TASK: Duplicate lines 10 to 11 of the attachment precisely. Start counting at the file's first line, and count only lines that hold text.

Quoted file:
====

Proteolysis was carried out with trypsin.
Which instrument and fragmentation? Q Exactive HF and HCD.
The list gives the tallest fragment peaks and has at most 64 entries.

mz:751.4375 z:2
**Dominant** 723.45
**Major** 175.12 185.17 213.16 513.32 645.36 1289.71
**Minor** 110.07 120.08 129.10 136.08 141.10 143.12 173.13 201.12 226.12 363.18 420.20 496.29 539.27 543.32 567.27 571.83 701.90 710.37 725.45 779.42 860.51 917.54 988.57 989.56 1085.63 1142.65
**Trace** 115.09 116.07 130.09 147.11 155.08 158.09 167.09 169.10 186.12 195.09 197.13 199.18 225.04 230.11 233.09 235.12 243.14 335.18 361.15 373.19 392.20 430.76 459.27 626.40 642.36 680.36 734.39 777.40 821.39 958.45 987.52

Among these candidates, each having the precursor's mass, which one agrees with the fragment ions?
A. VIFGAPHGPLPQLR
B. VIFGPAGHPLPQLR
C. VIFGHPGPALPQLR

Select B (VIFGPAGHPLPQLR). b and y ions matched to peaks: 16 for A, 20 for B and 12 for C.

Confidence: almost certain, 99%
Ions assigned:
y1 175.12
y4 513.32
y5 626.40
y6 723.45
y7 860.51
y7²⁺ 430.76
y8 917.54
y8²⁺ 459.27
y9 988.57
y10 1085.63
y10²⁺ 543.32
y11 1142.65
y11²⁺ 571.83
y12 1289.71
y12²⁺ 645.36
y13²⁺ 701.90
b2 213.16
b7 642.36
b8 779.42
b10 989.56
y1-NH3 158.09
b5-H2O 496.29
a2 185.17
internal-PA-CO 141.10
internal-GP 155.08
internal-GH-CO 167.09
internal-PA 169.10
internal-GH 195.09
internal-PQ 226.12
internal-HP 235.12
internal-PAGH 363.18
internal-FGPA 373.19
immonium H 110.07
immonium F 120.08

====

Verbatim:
A. VIFGAPHGPLPQLR
B. VIFGPAGHPLPQLR